By Greg Godels
November 10, 2016
Big losers in the November 8 US federal elections were the commentators, the media, the electoral consultants, the pollsters, and the two major political parties. With Donald Trump winning the presidential election, the multi-billion dollar election-industry failed to produce the desired and expected results that most of the rich and powerful had financed.
Trump won in spite of the decided, but not decisive advantages enjoyed by his opponent: enormous corporate campaign contributions, an aggressively pro-Clinton media, a polished Clinton campaign machine, the support of a reasonably popular incumbent President, and favorable party demographics.
The Democrats lost because they misread the issues that mattered to the electorate. By nearly double the number of the next most popular trait, voters sought a candidate who “can bring needed change”. Clinton offered experience and continuity instead.
Nearly three-fourths (70%) of the electorate were “dissatisfied” or “angry” with how the government was working. Clinton was identified closely with the upper echelons of aloof federal government for over two decades. Indeed, no public figure was more closely associated with distant government than Hillary Clinton.
Voters (62%) thought the economy was “not so good” or “poor”. Clinton hailed the “recovery” after the 2007-8 collapse, citing misleading employment figures that masked the loss of good paying jobs, benefits, and homes — the pain and insecurity of working people.
Ironically, the Democratic Party very likely would have addressed these issues with some success by the candidacy of Bernie Sanders, Clinton’s primary opponent. But elites in the corporately owned Democratic Party covertly blocked an insurgent, modestly social democratic victory that could have paved the way to the Presidency.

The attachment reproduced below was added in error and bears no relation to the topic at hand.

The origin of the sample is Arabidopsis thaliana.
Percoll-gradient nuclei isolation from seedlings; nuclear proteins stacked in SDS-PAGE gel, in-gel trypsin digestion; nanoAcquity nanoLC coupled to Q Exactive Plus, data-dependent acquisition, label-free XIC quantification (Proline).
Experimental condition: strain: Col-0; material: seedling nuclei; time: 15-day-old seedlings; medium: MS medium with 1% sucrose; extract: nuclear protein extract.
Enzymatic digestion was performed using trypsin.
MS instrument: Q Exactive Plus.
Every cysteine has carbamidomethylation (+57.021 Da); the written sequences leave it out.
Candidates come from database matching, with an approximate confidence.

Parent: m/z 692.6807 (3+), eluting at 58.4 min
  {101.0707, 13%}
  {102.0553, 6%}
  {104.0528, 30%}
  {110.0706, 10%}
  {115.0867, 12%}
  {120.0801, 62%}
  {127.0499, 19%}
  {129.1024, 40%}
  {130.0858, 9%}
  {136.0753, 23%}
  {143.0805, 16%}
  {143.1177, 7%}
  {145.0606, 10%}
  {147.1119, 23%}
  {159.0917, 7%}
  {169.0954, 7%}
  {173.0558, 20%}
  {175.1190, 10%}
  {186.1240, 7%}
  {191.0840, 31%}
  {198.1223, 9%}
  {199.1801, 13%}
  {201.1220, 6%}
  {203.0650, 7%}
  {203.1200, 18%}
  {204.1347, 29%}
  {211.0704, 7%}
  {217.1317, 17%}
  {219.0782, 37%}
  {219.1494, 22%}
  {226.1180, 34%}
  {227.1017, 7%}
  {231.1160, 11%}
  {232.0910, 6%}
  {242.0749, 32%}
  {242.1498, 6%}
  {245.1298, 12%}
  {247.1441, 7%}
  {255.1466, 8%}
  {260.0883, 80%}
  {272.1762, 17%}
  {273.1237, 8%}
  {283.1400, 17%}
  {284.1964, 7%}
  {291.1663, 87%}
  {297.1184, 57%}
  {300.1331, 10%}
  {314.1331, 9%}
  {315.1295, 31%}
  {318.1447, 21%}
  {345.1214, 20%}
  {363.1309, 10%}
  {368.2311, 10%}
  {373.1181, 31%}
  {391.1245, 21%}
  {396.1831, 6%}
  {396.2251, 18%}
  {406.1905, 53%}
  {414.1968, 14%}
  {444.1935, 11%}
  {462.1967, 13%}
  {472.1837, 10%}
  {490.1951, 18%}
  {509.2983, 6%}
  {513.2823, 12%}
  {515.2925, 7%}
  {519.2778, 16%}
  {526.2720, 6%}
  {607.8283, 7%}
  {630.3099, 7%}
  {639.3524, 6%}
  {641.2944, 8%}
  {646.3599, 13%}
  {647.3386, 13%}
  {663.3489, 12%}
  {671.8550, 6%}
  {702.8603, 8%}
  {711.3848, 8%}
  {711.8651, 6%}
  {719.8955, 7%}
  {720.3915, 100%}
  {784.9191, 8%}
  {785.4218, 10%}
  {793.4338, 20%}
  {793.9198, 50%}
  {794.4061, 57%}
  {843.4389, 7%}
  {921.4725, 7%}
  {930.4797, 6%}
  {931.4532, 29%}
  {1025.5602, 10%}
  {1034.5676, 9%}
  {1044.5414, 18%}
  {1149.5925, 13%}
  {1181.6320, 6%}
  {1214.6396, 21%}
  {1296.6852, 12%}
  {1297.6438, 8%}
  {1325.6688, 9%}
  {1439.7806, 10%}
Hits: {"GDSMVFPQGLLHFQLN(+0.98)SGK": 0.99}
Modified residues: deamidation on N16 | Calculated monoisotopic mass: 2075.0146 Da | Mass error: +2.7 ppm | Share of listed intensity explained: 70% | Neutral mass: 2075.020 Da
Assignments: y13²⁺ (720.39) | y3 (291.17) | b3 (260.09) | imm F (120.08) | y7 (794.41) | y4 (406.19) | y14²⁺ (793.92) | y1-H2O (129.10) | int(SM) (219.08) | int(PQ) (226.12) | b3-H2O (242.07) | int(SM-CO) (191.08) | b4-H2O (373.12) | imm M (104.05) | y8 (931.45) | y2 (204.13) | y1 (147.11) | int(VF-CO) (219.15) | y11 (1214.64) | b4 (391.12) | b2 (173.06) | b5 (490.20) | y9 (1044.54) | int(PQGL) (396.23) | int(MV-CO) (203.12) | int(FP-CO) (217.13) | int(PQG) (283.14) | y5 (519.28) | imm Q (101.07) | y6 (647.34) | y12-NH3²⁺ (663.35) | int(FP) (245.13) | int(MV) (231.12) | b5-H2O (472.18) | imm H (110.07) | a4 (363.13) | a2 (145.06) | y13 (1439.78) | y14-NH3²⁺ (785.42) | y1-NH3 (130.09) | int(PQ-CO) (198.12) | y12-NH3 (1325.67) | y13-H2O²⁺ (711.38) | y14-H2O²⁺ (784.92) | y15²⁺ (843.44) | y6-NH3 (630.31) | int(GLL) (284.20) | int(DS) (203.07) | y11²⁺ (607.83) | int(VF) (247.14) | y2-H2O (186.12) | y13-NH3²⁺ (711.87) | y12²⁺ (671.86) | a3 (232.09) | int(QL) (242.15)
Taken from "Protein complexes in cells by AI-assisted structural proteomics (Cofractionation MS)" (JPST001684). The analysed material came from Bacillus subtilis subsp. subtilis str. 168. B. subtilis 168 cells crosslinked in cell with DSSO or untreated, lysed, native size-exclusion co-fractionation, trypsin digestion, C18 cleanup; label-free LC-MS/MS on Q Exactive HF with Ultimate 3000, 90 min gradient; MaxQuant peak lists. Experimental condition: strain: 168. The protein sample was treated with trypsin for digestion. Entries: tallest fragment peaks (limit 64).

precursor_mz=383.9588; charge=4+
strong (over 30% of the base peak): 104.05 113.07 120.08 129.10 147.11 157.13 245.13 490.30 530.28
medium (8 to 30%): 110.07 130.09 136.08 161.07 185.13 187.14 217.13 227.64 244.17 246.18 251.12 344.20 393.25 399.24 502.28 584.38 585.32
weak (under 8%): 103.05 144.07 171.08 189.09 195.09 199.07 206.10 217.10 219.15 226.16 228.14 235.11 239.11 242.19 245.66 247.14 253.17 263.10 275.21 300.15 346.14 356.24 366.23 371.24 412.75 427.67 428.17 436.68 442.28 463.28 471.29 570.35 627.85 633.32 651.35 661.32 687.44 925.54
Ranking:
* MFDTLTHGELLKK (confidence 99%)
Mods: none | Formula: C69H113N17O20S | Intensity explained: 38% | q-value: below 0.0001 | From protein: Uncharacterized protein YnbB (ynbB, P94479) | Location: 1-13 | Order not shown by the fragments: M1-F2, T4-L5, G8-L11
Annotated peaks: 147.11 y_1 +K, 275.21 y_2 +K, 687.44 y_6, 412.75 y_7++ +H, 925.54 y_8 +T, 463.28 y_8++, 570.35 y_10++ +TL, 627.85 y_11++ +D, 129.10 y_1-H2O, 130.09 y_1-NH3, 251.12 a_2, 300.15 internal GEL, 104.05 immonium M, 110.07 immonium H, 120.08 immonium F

Trump shrewdly exploited voter dissatisfaction, pain, and anger. He made wild, often contradictory promises targeting constituencies ignored or demeaned by elites and the media. He stoked the ugly sentiments of xenophobia and racism, while taunting, to great effect, powerful and self-satisfied leaders of the Republican Party.
Trump used his histrionics and outrageousness to draw free media attention and separate himself from the vapid conformity of mainstream politicians. His approach mimicked the equally demagogic buffoonery of the former Italian Prime Minister, Silvio Berlusconi. Politics as entertainment.
Monopoly capital, while voting with its cash for Hillary Clinton, will quickly repair its relations with Donald Trump. Global equity markets were initially roiled with news of the Trump victory, but quickly settled and rebounded smartly in the aftermath. Trump, like Clinton, will ultimately serve the interests of the corporations. They are confident that Trump will be no class maverick.
For the people, this election marks a further deterioration, a deepening crisis, of the US two-party system. The distance between the interests of the masses and the actions of elected public officials are, today, virtually unbridgeable. The working class loses again, as it would have should the Democratic Party candidate have won.